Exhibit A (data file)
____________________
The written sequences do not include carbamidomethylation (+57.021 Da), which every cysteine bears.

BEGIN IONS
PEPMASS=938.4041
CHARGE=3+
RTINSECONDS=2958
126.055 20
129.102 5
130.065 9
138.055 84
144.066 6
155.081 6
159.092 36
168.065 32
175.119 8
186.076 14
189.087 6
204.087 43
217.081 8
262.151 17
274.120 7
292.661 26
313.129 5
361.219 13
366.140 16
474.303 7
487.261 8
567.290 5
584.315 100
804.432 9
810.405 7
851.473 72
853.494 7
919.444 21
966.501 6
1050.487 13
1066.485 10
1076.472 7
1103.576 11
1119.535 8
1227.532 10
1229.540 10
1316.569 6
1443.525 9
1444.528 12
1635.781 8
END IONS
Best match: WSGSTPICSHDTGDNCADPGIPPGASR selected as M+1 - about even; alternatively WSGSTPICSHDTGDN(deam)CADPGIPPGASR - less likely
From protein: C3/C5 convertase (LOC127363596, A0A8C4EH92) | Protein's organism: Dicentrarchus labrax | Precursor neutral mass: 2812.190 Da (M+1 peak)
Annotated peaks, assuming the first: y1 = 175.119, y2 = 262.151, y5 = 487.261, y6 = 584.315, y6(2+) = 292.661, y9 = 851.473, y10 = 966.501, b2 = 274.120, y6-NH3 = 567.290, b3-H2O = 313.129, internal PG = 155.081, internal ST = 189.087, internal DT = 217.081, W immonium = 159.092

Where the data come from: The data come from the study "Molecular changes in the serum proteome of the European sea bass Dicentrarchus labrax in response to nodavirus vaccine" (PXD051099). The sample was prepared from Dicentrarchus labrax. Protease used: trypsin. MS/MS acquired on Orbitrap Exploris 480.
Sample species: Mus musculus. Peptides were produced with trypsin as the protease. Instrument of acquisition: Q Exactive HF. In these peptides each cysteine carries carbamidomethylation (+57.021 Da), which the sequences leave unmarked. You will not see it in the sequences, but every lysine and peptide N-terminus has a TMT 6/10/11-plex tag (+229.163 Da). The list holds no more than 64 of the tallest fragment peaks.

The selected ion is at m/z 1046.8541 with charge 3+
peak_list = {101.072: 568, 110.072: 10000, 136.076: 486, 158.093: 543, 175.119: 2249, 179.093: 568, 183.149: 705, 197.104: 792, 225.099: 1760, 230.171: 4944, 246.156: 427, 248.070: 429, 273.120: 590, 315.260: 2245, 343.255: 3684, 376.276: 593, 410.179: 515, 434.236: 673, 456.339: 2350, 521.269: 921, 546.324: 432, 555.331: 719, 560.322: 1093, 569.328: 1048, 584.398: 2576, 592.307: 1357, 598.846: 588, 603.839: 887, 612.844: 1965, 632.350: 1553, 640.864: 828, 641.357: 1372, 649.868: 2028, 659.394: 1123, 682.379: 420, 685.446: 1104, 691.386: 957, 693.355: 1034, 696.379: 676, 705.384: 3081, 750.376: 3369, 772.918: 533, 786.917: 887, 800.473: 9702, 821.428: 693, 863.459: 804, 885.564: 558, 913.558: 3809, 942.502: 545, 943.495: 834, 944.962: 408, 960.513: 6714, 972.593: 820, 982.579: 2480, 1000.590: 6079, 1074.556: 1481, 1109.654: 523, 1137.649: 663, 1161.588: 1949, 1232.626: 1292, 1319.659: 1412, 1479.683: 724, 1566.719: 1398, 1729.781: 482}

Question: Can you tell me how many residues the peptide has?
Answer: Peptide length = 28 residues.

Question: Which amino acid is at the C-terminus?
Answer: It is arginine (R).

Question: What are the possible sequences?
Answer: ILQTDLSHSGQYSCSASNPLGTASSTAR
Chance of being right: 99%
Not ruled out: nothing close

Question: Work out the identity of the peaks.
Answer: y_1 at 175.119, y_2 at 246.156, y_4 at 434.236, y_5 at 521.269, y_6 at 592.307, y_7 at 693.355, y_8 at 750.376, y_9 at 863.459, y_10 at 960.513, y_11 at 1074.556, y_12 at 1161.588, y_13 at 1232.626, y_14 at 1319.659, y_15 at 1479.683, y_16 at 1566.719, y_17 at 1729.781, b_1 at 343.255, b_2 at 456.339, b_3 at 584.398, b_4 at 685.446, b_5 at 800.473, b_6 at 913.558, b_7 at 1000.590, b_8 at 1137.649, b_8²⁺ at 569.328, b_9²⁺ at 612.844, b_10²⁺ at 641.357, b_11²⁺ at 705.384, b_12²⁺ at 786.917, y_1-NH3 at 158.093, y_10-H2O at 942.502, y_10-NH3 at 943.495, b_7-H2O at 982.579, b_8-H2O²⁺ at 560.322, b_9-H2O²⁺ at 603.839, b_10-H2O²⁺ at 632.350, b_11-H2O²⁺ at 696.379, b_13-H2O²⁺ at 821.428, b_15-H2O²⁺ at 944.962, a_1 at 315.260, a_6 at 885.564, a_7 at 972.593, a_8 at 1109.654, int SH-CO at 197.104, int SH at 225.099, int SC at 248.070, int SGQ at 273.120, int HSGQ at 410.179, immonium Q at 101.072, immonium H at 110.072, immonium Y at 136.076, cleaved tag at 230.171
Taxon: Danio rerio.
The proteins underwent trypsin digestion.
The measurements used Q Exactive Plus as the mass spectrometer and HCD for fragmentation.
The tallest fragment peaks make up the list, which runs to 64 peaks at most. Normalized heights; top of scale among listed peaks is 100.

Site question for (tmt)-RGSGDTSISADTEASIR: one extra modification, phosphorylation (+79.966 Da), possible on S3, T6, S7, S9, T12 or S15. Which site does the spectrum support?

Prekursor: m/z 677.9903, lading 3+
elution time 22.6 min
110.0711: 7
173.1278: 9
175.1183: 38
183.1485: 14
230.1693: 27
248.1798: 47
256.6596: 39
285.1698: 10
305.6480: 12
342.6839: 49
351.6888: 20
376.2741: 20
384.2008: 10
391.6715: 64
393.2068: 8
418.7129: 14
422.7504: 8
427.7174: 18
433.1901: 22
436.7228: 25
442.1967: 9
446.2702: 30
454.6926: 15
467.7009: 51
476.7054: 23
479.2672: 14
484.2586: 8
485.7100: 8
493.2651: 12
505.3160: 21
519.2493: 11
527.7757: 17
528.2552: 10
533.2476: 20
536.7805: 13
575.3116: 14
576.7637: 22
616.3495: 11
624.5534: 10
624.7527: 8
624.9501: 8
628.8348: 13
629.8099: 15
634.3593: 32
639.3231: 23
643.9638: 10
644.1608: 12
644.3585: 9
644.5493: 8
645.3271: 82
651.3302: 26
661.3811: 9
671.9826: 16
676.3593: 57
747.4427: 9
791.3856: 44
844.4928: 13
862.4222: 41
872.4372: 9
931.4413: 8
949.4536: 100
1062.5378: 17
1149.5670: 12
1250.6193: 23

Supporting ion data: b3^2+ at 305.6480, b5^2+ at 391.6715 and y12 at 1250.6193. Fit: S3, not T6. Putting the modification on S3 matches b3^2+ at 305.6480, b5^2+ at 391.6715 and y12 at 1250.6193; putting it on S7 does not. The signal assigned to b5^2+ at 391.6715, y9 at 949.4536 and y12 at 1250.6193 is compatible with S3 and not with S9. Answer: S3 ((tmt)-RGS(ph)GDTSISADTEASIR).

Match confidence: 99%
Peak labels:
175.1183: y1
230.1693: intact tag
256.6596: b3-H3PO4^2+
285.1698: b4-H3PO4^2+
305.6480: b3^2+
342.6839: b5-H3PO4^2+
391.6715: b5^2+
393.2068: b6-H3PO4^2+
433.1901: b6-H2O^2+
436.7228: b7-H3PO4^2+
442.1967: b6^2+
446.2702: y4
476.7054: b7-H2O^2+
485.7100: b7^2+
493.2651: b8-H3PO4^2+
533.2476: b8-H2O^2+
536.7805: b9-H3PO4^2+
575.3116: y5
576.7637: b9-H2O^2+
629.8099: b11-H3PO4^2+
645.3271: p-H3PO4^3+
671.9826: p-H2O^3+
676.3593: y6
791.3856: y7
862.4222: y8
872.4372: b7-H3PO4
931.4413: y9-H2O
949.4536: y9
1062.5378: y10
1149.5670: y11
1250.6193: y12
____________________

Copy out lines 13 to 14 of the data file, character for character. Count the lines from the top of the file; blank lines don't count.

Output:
168.065 32
175.119 8